Lindsay Lohan and Charlie Sheen play themselves in the opening scene of Scary Movie 5. This terrible attempt at a parody fails to be either funny or entertaining as the film’s writers tried harder to make references to pop culture than to make original jokes. Scary Movie 5 is as bad as it gets.

Victor Dos Santos, Assistant A&E Editor

Scary Movie 5 is the painfully unenjoyable product of what most would simply call laziness. It’s what happens when the writers of a film are more focused on making a movie culturally relevant than making it funny or coherent.  There are no jokes in Scary Movie 5 — only dated references to people and movies that are hardly even talked about anymore.

The movie opens with a scene featuring Charlie Sheen and Lindsay Lohan in a bed making fun of themselves; all they’re really doing is proving to be the self-indulgent morons we already knew they were.  It goes on for about five minutes  until we see that it’s all leading up to a joke about the Paranormal Activity series, and by “joke” I mean blatantly reference a scene from the film.

This scene proves to serve no purpose because just seconds later we find ourselves turning our attention to the real stars of the movie, Ashley Tisdale and Simon Rex.

The two are adopting Rex’s brother’s three daughters, which is when we discover that the rest of the movie is going to be a parody of the Jessica Chastain sleeper-hit, Mama, which came out two months ago.  Yes, the movie was made two months ago. The film also makes several references to movies that came out three years ago, like Black Swan, 127 Hours, Inception and somehow a movie that came out two weeks before Scary Movie 5, Evil Dead.

There’s no need to waste any time describing the film’s plot because it doesn’t really have one.  The only reason there is any semblance of a plot is so that the writers can have an excuse to shoe-horn as many dated references as possible in 85 minutes.  It’s the epitome of lazy writing—nothing about this movie feels genuine.  It feels as if someone just took an issue of E! Magazine, ripped out a few pages, stapled them together and then put a cover page on it saying, “Scary Movie 5.”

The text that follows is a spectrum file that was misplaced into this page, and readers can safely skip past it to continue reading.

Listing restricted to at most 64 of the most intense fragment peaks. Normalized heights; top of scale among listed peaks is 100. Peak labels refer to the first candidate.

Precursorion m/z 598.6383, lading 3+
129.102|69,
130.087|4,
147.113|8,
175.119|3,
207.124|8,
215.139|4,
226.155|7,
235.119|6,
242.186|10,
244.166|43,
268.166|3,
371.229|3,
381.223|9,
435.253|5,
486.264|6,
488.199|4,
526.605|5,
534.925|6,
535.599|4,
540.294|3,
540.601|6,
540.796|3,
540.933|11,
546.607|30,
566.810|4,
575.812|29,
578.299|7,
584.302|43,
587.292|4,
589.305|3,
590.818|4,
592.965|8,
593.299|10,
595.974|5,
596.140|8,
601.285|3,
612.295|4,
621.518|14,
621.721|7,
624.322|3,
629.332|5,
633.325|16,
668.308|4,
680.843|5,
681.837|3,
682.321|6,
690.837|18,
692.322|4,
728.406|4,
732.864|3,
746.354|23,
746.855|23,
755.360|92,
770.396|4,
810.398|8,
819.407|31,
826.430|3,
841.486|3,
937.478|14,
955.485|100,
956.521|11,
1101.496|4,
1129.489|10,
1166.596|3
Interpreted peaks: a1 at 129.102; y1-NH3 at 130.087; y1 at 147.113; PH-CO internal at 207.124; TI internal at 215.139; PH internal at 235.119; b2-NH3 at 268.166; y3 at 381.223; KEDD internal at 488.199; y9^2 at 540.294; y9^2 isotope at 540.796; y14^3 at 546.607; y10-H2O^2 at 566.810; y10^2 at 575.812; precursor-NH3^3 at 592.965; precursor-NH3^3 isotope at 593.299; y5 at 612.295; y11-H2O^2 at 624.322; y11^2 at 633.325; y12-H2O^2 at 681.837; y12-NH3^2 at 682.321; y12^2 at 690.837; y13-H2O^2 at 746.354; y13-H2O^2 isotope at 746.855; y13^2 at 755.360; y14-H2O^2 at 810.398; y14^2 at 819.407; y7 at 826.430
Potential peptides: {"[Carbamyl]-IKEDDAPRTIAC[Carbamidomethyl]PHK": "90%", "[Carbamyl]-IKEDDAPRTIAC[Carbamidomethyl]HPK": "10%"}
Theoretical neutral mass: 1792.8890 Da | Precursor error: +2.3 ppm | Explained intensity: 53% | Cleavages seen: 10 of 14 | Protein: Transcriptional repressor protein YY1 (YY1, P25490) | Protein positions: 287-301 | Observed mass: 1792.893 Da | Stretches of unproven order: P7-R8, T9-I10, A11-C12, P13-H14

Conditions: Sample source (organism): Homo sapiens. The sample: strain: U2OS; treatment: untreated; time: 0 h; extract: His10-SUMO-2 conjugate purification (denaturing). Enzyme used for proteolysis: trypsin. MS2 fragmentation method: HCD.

We can only assume Ashley Tisdale is there only to replace Anna Farris, who starred in every other Scary Movie. Farris was at least able to bring some swagger to an otherwise abysmal film with her enthusiastic facial expressions. Tisdale, on the other hand, does absolutely nothing here. She doesn’t even seem as if she wants to be there.

To be fair, it does feel as if every other cast member was aware of the fact that they were in the Citizen Kane of bad movies. Knowing that would probably give someone the incentive to give a performance lacking any sort of charisma or feeling, and that’s clearly the case here.

Nobody in this movie seems “into it.” Everyone here just looks as if they’re hoping to finish production as soon as possible and collect their paycheck. It in turn just kind of makes the movie experience feel so much worse.

This movie does have an audience; there’s a reason why the franchise is still ongoing. However, it’s probably fair to make the assumption that this audience isn’t the brightest. I was fortunate enough to sit at a screening of the film in which an audience member asked what the word “sobriety” meant, after having laughed at a dated joke about Lindsay Lohan’s arrest.

There isn’t much else to say really. Simply giving the film a review is giving it more attention than it deserves. Everyone involved in Scary Movie 5 should be ashamed of themselves for making such a creatively deficient piece of entertainment and contributing to the dumbing-down of our nation’s youth. Please don’t see it.